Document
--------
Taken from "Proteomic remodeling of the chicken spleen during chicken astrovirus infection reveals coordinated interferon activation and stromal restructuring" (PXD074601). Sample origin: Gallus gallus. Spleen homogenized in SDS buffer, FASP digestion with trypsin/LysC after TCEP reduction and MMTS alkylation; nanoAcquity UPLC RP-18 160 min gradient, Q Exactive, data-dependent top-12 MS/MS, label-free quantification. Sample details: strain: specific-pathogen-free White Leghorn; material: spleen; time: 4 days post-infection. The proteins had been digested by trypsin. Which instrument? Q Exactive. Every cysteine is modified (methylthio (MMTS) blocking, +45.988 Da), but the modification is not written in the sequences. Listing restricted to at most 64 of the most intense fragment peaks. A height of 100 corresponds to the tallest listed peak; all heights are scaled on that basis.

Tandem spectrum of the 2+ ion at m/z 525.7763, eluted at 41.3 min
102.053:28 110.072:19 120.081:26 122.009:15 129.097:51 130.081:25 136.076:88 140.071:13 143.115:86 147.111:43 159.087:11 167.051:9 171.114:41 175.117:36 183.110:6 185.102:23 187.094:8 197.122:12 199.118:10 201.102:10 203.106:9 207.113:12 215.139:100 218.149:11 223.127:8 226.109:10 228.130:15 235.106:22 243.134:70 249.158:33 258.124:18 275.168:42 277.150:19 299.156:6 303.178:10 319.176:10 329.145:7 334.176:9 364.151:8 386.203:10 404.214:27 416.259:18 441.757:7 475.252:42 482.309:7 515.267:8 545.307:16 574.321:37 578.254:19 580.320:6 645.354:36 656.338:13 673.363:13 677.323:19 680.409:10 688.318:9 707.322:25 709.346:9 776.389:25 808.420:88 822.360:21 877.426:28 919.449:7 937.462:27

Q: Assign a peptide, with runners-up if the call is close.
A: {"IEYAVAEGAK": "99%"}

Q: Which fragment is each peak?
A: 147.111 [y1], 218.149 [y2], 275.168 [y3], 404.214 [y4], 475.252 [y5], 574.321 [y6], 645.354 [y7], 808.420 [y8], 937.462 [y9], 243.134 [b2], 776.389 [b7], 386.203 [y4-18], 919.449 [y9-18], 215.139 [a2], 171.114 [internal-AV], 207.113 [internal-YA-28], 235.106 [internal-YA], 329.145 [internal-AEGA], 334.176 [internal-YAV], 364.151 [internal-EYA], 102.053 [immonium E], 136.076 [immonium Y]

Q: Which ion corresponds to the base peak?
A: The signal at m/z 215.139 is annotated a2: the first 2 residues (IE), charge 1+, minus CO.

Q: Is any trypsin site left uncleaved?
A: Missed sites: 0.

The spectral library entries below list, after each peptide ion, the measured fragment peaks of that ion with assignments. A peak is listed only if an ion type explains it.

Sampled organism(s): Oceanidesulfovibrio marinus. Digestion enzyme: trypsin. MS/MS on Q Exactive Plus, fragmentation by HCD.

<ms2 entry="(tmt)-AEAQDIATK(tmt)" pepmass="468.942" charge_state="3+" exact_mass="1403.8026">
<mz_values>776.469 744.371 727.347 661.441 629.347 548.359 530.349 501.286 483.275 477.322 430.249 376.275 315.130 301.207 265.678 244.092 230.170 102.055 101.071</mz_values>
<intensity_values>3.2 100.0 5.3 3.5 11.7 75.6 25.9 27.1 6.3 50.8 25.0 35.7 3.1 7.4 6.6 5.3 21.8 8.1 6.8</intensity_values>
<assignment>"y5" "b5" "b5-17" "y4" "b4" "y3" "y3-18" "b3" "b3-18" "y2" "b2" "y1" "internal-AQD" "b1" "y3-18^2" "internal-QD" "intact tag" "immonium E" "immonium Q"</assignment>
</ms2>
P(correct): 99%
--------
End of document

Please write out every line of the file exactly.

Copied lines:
Taken from "Proteomic remodeling of the chicken spleen during chicken astrovirus infection reveals coordinated interferon activation and stromal restructuring" (PXD074601). Sample origin: Gallus gallus. Spleen homogenized in SDS buffer, FASP digestion with trypsin/LysC after TCEP reduction and MMTS alkylation; nanoAcquity UPLC RP-18 160 min gradient, Q Exactive, data-dependent top-12 MS/MS, label-free quantification. Sample details: strain: specific-pathogen-free White Leghorn; material: spleen; time: 4 days post-infection. The proteins had been digested by trypsin. Which instrument? Q Exactive. Every cysteine is modified (methylthio (MMTS) blocking, +45.988 Da), but the modification is not written in the sequences. Listing restricted to at most 64 of the most intense fragment peaks. A height of 100 corresponds to the tallest listed peak; all heights are scaled on that basis.

Tandem spectrum of the 2+ ion at m/z 525.7763, eluted at 41.3 min
102.053:28 110.072:19 120.081:26 122.009:15 129.097:51 130.081:25 136.076:88 140.071:13 143.115:86 147.111:43 159.087:11 167.051:9 171.114:41 175.117:36 183.110:6 185.102:23 187.094:8 197.122:12 199.118:10 201.102:10 203.106:9 207.113:12 215.139:100 218.149:11 223.127:8 226.109:10 228.130:15 235.106:22 243.134:70 249.158:33 258.124:18 275.168:42 277.150:19 299.156:6 303.178:10 319.176:10 329.145:7 334.176:9 364.151:8 386.203:10 404.214:27 416.259:18 441.757:7 475.252:42 482.309:7 515.267:8 545.307:16 574.321:37 578.254:19 580.320:6 645.354:36 656.338:13 673.363:13 677.323:19 680.409:10 688.318:9 707.322:25 709.346:9 776.389:25 808.420:88 822.360:21 877.426:28 919.449:7 937.462:27

Q: Assign a peptide, with runners-up if the call is close.
A: {"IEYAVAEGAK": "99%"}

Q: Which fragment is each peak?
A: 147.111 [y1], 218.149 [y2], 275.168 [y3], 404.214 [y4], 475.252 [y5], 574.321 [y6], 645.354 [y7], 808.420 [y8], 937.462 [y9], 243.134 [b2], 776.389 [b7], 386.203 [y4-18], 919.449 [y9-18], 215.139 [a2], 171.114 [internal-AV], 207.113 [internal-YA-28], 235.106 [internal-YA], 329.145 [internal-AEGA], 334.176 [internal-YAV], 364.151 [internal-EYA], 102.053 [immonium E], 136.076 [immonium Y]

Q: Which ion corresponds to the base peak?
A: The signal at m/z 215.139 is annotated a2: the first 2 residues (IE), charge 1+, minus CO.

Q: Is any trypsin site left uncleaved?
A: Missed sites: 0.

The spectral library entries below list, after each peptide ion, the measured fragment peaks of that ion with assignments. A peak is listed only if an ion type explains it.

Sampled organism(s): Oceanidesulfovibrio marinus. Digestion enzyme: trypsin. MS/MS on Q Exactive Plus, fragmentation by HCD.

<ms2 entry="(tmt)-AEAQDIATK(tmt)" pepmass="468.942" charge_state="3+" exact_mass="1403.8026">
<mz_values>776.469 744.371 727.347 661.441 629.347 548.359 530.349 501.286 483.275 477.322 430.249 376.275 315.130 301.207 265.678 244.092 230.170 102.055 101.071</mz_values>
<intensity_values>3.2 100.0 5.3 3.5 11.7 75.6 25.9 27.1 6.3 50.8 25.0 35.7 3.1 7.4 6.6 5.3 21.8 8.1 6.8</intensity_values>
<assignment>"y5" "b5" "b5-17" "y4" "b4" "y3" "y3-18" "b3" "b3-18" "y2" "b2" "y1" "internal-AQD" "b1" "y3-18^2" "internal-QD" "intact tag" "immonium E" "immonium Q"</assignment>
</ms2>
P(correct): 99%